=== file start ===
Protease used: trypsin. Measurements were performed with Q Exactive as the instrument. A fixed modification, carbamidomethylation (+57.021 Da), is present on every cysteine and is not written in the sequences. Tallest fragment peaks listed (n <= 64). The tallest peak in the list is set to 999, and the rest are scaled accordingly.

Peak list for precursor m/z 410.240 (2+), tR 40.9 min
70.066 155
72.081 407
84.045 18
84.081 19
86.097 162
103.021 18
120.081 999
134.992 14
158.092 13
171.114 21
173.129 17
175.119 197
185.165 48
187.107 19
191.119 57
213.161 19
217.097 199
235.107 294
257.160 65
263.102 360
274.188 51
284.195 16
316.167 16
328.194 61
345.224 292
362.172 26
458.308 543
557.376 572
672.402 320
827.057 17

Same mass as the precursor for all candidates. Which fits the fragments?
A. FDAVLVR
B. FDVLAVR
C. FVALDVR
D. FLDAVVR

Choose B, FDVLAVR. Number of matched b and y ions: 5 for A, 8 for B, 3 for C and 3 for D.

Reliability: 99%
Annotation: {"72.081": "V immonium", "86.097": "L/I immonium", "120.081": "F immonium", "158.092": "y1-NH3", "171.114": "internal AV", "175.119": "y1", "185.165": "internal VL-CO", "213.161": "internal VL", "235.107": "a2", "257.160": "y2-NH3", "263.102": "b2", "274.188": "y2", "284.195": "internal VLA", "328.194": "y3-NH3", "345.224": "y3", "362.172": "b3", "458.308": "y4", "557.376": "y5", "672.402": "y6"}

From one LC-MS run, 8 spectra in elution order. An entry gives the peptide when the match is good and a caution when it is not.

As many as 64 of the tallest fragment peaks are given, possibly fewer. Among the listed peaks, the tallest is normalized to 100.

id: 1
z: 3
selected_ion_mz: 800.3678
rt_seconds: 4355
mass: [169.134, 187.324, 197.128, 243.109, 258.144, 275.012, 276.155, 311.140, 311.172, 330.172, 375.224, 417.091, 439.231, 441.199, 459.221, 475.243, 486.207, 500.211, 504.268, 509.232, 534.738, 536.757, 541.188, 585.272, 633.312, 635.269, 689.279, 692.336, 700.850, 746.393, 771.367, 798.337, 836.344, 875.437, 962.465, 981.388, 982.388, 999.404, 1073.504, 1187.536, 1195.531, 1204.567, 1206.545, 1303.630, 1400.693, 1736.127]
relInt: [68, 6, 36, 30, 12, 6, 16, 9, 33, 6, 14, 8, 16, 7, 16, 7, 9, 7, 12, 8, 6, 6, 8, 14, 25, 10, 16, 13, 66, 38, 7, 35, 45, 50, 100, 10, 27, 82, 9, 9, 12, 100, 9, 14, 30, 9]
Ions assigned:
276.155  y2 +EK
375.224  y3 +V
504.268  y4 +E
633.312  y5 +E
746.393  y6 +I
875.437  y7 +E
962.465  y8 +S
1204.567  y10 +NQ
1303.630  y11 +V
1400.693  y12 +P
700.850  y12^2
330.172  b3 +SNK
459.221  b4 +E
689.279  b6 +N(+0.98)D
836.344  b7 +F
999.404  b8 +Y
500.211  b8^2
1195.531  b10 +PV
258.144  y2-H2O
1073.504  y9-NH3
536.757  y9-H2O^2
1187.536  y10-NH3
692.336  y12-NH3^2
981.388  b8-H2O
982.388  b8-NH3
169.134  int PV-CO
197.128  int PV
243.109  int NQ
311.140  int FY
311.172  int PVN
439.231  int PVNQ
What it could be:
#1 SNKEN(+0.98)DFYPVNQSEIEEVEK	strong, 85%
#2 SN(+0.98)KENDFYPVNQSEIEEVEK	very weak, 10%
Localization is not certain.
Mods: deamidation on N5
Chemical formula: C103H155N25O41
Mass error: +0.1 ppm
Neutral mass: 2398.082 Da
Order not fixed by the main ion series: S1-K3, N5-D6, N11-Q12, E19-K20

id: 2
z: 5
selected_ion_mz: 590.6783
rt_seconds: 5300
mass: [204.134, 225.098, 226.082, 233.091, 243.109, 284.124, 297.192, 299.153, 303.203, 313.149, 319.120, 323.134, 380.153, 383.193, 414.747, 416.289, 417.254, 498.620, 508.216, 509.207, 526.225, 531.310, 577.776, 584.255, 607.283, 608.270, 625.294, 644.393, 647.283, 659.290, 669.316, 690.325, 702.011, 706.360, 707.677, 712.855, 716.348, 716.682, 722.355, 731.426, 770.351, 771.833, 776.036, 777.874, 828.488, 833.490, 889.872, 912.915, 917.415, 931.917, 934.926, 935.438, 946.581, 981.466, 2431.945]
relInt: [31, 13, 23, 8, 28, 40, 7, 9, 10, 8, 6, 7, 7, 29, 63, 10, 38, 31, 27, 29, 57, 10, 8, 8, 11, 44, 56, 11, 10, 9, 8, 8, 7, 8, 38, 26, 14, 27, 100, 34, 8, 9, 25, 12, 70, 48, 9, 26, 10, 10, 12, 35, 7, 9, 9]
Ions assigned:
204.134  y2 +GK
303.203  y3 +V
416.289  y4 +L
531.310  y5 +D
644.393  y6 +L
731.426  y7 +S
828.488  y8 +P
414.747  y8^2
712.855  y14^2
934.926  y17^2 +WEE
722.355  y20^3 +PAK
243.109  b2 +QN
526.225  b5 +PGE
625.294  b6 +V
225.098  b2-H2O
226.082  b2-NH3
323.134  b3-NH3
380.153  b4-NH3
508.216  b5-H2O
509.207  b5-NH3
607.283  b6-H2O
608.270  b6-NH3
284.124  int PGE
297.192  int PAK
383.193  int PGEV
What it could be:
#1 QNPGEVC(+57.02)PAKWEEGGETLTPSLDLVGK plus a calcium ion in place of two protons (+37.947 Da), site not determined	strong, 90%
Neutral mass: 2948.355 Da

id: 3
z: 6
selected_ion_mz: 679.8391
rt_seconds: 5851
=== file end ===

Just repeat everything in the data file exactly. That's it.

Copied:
Protease used: trypsin. Measurements were performed with Q Exactive as the instrument. A fixed modification, carbamidomethylation (+57.021 Da), is present on every cysteine and is not written in the sequences. Tallest fragment peaks listed (n <= 64). The tallest peak in the list is set to 999, and the rest are scaled accordingly.

Peak list for precursor m/z 410.240 (2+), tR 40.9 min
70.066 155
72.081 407
84.045 18
84.081 19
86.097 162
103.021 18
120.081 999
134.992 14
158.092 13
171.114 21
173.129 17
175.119 197
185.165 48
187.107 19
191.119 57
213.161 19
217.097 199
235.107 294
257.160 65
263.102 360
274.188 51
284.195 16
316.167 16
328.194 61
345.224 292
362.172 26
458.308 543
557.376 572
672.402 320
827.057 17

Same mass as the precursor for all candidates. Which fits the fragments?
A. FDAVLVR
B. FDVLAVR
C. FVALDVR
D. FLDAVVR

Choose B, FDVLAVR. Number of matched b and y ions: 5 for A, 8 for B, 3 for C and 3 for D.

Reliability: 99%
Annotation: {"72.081": "V immonium", "86.097": "L/I immonium", "120.081": "F immonium", "158.092": "y1-NH3", "171.114": "internal AV", "175.119": "y1", "185.165": "internal VL-CO", "213.161": "internal VL", "235.107": "a2", "257.160": "y2-NH3", "263.102": "b2", "274.188": "y2", "284.195": "internal VLA", "328.194": "y3-NH3", "345.224": "y3", "362.172": "b3", "458.308": "y4", "557.376": "y5", "672.402": "y6"}

From one LC-MS run, 8 spectra in elution order. An entry gives the peptide when the match is good and a caution when it is not.

As many as 64 of the tallest fragment peaks are given, possibly fewer. Among the listed peaks, the tallest is normalized to 100.

id: 1
z: 3
selected_ion_mz: 800.3678
rt_seconds: 4355
mass: [169.134, 187.324, 197.128, 243.109, 258.144, 275.012, 276.155, 311.140, 311.172, 330.172, 375.224, 417.091, 439.231, 441.199, 459.221, 475.243, 486.207, 500.211, 504.268, 509.232, 534.738, 536.757, 541.188, 585.272, 633.312, 635.269, 689.279, 692.336, 700.850, 746.393, 771.367, 798.337, 836.344, 875.437, 962.465, 981.388, 982.388, 999.404, 1073.504, 1187.536, 1195.531, 1204.567, 1206.545, 1303.630, 1400.693, 1736.127]
relInt: [68, 6, 36, 30, 12, 6, 16, 9, 33, 6, 14, 8, 16, 7, 16, 7, 9, 7, 12, 8, 6, 6, 8, 14, 25, 10, 16, 13, 66, 38, 7, 35, 45, 50, 100, 10, 27, 82, 9, 9, 12, 100, 9, 14, 30, 9]
Ions assigned:
276.155  y2 +EK
375.224  y3 +V
504.268  y4 +E
633.312  y5 +E
746.393  y6 +I
875.437  y7 +E
962.465  y8 +S
1204.567  y10 +NQ
1303.630  y11 +V
1400.693  y12 +P
700.850  y12^2
330.172  b3 +SNK
459.221  b4 +E
689.279  b6 +N(+0.98)D
836.344  b7 +F
999.404  b8 +Y
500.211  b8^2
1195.531  b10 +PV
258.144  y2-H2O
1073.504  y9-NH3
536.757  y9-H2O^2
1187.536  y10-NH3
692.336  y12-NH3^2
981.388  b8-H2O
982.388  b8-NH3
169.134  int PV-CO
197.128  int PV
243.109  int NQ
311.140  int FY
311.172  int PVN
439.231  int PVNQ
What it could be:
#1 SNKEN(+0.98)DFYPVNQSEIEEVEK	strong, 85%
#2 SN(+0.98)KENDFYPVNQSEIEEVEK	very weak, 10%
Localization is not certain.
Mods: deamidation on N5
Chemical formula: C103H155N25O41
Mass error: +0.1 ppm
Neutral mass: 2398.082 Da
Order not fixed by the main ion series: S1-K3, N5-D6, N11-Q12, E19-K20

id: 2
z: 5
selected_ion_mz: 590.6783
rt_seconds: 5300
mass: [204.134, 225.098, 226.082, 233.091, 243.109, 284.124, 297.192, 299.153, 303.203, 313.149, 319.120, 323.134, 380.153, 383.193, 414.747, 416.289, 417.254, 498.620, 508.216, 509.207, 526.225, 531.310, 577.776, 584.255, 607.283, 608.270, 625.294, 644.393, 647.283, 659.290, 669.316, 690.325, 702.011, 706.360, 707.677, 712.855, 716.348, 716.682, 722.355, 731.426, 770.351, 771.833, 776.036, 777.874, 828.488, 833.490, 889.872, 912.915, 917.415, 931.917, 934.926, 935.438, 946.581, 981.466, 2431.945]
relInt: [31, 13, 23, 8, 28, 40, 7, 9, 10, 8, 6, 7, 7, 29, 63, 10, 38, 31, 27, 29, 57, 10, 8, 8, 11, 44, 56, 11, 10, 9, 8, 8, 7, 8, 38, 26, 14, 27, 100, 34, 8, 9, 25, 12, 70, 48, 9, 26, 10, 10, 12, 35, 7, 9, 9]
Ions assigned:
204.134  y2 +GK
303.203  y3 +V
416.289  y4 +L
531.310  y5 +D
644.393  y6 +L
731.426  y7 +S
828.488  y8 +P
414.747  y8^2
712.855  y14^2
934.926  y17^2 +WEE
722.355  y20^3 +PAK
243.109  b2 +QN
526.225  b5 +PGE
625.294  b6 +V
225.098  b2-H2O
226.082  b2-NH3
323.134  b3-NH3
380.153  b4-NH3
508.216  b5-H2O
509.207  b5-NH3
607.283  b6-H2O
608.270  b6-NH3
284.124  int PGE
297.192  int PAK
383.193  int PGEV
What it could be:
#1 QNPGEVC(+57.02)PAKWEEGGETLTPSLDLVGK plus a calcium ion in place of two protons (+37.947 Da), site not determined	strong, 90%
Neutral mass: 2948.355 Da

id: 3
z: 6
selected_ion_mz: 679.8391
rt_seconds: 5851